‘Into the Woods’ in review

Film adaptation attempts to recreate Hollywood magic and falls short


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The baker (James Corden) and his wife (Emily Blunt) venture into the woods on a quest for magical objects.

Director Rob Marshall’s 2014 adaptation of “Into the Woods” had a recipe for success.

Marshall, who had proven his directing chops with his adaptation of “Chicago,” had source material from composer and lyricist Stephen Sondheim, who is known for his work in “West Side Story” and “Sweeney Todd.” Combining his fairy tale musical with a star-studded cast should have worked; but it didn’t.

“Into the Woods” goes into the woods and never comes out again. Every plot point serves to create more baffling twists, plot holes, muddled messages and broken character development.

Sondheim created the stage play “Into the Woods” in 1987, which wove together numerous fairy tale characters as they attempt to fulfill their dreams. However, unlike the classic “and they lived happily ever after” fairy tales modern audiences are used to, “Into the Woods” takes it a step further and asks the question: What happens after happily ever after?

The film “Into the Woods” is a relatively faithful adaptation of the original source material, albeit with less sexual content and violence than the stage production due to its PG rating. It all begins when various fairy tale characters serendipitously venture into the woods at the same time.

The baker (James Corden) and his wife (Emily Blunt) are encouraged by a witch (Meryl Streep) to try to lift a curse she put on his family line. Because the baker’s father robbed the witch of her magic beans, the witch lost her beauty and the baker’s wife could never have a child.

In order to lift the curse, the baker and his wife must find a golden slipper, yellow hair, a white cow and a red cape to make a magic potion. On their journey to acquire these items, the baker and his wife meet a number of other characters ensuing in a Groundhog Day-like treasure hunt.

Because the film attempts to explain so many characters’ backstories and motivations, viewers will be challenged to understand the general plot and narrative of the film. Characters integral to the plot like Cinderella (Anna Kendrick) and Jack (Daniel Huttlestone) come off as one-dimensional and bland.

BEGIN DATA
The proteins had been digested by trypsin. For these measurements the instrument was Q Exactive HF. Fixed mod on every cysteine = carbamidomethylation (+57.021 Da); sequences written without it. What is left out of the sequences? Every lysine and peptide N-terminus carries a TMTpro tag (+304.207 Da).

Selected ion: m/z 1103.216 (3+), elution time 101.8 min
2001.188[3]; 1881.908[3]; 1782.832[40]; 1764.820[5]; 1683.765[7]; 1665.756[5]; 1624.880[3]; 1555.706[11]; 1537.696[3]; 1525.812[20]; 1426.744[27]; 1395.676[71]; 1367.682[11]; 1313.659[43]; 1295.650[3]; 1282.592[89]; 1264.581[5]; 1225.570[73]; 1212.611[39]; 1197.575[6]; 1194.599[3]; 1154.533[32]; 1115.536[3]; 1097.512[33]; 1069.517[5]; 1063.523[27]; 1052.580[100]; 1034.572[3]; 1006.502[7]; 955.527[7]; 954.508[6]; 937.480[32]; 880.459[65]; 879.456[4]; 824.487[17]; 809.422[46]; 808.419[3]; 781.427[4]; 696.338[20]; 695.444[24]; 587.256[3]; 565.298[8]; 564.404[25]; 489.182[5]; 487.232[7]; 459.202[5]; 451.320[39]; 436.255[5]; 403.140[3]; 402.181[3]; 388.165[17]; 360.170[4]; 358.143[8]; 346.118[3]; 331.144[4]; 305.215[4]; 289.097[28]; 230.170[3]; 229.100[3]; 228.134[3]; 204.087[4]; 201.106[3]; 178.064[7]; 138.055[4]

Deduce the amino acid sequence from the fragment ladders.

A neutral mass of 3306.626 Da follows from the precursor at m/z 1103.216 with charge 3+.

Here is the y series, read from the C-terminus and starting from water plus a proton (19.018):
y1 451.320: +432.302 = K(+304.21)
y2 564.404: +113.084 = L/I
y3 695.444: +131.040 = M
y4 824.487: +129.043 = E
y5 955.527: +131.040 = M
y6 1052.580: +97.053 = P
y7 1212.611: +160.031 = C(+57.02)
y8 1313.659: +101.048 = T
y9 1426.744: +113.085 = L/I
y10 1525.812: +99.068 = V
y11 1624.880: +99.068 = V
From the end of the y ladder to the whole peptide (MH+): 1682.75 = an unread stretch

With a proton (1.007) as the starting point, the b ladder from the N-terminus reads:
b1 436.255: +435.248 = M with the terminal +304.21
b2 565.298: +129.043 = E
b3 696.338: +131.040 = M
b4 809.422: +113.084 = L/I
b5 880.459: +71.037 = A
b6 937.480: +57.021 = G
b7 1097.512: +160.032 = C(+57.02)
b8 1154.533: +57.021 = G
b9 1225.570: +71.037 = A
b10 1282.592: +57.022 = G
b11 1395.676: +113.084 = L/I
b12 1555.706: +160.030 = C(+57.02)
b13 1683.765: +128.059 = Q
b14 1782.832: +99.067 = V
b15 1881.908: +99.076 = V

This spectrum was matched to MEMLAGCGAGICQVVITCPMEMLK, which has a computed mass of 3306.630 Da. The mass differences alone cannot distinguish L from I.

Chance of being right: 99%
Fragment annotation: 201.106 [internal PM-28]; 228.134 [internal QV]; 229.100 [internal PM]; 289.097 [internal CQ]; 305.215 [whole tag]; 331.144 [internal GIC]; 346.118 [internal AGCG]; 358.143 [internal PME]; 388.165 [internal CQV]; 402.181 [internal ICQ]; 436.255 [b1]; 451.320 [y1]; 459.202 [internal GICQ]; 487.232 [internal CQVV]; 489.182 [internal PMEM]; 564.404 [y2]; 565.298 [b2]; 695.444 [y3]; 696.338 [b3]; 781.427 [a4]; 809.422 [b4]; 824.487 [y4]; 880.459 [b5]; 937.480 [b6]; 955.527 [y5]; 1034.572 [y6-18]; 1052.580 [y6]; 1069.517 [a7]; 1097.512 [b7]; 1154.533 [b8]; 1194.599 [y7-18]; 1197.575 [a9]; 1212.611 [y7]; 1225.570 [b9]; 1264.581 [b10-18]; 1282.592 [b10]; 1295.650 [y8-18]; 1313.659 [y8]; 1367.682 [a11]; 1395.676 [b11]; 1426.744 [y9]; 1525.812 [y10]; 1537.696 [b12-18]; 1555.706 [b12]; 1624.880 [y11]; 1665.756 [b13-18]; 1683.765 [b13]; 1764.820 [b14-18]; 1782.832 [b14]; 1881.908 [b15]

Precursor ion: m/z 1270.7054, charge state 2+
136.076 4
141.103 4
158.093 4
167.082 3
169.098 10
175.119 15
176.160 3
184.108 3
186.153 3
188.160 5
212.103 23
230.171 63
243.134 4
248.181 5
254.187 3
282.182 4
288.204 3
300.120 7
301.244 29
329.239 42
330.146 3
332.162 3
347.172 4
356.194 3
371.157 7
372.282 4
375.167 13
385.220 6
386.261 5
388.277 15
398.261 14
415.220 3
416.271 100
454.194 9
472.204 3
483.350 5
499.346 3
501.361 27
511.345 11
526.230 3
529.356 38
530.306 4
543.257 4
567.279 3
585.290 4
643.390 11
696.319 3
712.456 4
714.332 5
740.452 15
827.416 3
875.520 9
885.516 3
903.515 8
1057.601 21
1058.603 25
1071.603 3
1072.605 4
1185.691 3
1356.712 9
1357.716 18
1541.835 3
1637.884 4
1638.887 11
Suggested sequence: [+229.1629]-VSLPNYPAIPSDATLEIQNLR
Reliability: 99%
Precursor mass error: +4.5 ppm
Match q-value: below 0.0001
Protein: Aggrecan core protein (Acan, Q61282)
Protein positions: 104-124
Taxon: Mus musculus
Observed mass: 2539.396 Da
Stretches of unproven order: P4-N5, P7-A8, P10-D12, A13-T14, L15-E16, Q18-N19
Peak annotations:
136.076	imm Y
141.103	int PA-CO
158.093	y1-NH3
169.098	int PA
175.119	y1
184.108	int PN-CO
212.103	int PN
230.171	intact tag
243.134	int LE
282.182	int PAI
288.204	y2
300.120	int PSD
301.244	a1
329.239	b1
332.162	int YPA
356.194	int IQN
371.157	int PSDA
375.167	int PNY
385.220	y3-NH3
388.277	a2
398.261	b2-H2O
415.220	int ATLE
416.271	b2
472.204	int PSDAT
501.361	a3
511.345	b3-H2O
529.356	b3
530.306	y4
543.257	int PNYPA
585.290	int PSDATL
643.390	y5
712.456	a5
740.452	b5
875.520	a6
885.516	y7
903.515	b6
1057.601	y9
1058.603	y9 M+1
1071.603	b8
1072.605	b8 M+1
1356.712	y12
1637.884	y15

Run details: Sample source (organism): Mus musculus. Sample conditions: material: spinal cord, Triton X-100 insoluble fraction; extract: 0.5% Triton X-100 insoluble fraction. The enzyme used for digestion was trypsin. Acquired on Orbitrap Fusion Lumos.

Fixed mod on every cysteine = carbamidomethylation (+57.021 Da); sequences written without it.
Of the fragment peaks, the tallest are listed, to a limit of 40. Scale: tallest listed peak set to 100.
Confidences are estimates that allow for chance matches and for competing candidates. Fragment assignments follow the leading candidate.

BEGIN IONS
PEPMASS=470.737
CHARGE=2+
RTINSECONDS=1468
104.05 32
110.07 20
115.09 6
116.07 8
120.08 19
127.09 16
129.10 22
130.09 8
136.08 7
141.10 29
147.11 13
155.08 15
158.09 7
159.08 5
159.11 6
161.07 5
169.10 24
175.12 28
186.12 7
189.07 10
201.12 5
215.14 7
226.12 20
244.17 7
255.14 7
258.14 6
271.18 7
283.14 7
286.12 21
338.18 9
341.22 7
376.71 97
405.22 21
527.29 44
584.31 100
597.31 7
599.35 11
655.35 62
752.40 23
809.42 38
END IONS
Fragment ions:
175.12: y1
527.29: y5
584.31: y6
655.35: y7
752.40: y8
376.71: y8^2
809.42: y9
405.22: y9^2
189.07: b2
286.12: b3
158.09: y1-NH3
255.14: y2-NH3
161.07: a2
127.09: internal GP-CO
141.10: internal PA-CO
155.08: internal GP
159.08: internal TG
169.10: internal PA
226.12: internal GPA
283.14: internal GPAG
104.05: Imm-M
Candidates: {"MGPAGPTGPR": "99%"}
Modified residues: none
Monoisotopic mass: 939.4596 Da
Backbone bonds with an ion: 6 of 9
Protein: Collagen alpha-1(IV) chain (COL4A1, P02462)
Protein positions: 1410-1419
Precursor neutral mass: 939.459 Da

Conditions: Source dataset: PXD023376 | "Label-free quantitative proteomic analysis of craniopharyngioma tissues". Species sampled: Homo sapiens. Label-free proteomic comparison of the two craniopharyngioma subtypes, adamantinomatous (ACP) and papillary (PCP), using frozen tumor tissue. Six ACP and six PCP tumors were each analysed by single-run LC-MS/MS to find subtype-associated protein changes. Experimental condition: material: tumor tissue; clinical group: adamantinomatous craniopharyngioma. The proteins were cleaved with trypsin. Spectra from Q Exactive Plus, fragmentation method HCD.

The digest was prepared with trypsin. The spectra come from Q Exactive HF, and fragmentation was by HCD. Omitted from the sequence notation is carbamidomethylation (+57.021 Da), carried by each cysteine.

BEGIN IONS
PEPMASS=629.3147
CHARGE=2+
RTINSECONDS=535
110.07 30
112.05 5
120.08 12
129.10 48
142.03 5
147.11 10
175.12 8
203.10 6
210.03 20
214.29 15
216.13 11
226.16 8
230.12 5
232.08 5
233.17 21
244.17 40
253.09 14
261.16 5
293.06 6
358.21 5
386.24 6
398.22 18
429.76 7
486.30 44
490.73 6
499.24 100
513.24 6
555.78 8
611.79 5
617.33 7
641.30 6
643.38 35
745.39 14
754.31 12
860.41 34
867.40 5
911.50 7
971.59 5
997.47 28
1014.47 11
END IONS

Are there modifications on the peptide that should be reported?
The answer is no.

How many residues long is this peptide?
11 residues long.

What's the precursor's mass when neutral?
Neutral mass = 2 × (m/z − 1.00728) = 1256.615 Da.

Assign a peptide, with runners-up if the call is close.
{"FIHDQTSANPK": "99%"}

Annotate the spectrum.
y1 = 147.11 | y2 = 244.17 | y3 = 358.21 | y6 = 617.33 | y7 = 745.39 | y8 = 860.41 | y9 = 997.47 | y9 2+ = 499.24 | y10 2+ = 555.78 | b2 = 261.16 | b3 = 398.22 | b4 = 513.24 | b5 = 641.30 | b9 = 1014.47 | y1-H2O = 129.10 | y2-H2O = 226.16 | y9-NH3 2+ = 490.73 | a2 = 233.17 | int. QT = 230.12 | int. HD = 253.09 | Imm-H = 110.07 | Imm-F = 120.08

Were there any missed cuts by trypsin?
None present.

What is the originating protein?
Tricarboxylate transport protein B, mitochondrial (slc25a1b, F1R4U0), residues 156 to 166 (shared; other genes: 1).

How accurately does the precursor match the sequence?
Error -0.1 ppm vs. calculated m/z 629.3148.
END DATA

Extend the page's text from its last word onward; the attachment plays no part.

Other characters like Rapunzel (MacKenzie Mauzy) and Little Red Riding Hood (Lilla Crawford) only serve as plot conveniences and might as well not be in the film at all.

In addition, only a handful of characters are named; the baker and his wife, the witch and the princes (Chris Pine and Billy Magnussen) don’t have names. This dehumanizes them and makes audience members wonder why they should care about them.

Partially due to the sheer number of characters, the pacing of the film rises and falls at random. The plot particularly slogs through the second act while a number of interesting plot points happen off screen.

The tone is also inconsistent throughout the film, where traditional fairy tale story beats clash with the sexual subtext. The princes sing about their love lives in the same musical which has a semi-pedophilic song by the Big Bad Wolf (Johnny Depp). In addition, the jump in tone between the first and second acts is especially jarring, leaving the audience dazed and confused.

The film itself is bound to leave the audience confused by the multiple morals it attempts to convey. Although the final song is devoted to how parents should raise their children, none of the parent-child relationships are fleshed out for it to have any significant impact.

“Into the Woods” also tries to convey morals like: Take responsibility for your actions; be careful what you wish for and you are not alone. Had the movie selected one lesson to focus on, the film’s plot and characters might have gained a deeper meaning.

Despite its flaws, “Into the Woods” is not a complete loss. The film is filled with sweeping visuals and great performances by Streep, Blunt and Corden. It also has moments of darker humor, which seem appropriate, as the source material is based on the Brothers Grimm’s fairy tales.

“Into the Woods” should not have failed in the capacity of storytelling, and it could have worked if it was executed properly. The darker tone should have been embraced as a PG-13 or R movie rather than be transformed into a confusing half-Disney, half-Grimm mess.

Probably the largest downfall of “Into the Woods” is that it doesn’t earn anything; it doesn’t earn the audience’s investment in the characters or the plot because every story is haphazardly stitched together like a Frankenstein monster. The film would have worked better had it followed one storyline, probably the baker’s, and allowed the audience to invest in him and his story.

See for yourself whether “Into the Woods” stands up against the musical movie greats. The film will play at 7 p.m. Friday, 2 p.m. and 7 p.m. Saturday and 2 p.m. Sunday in Woodland Theater.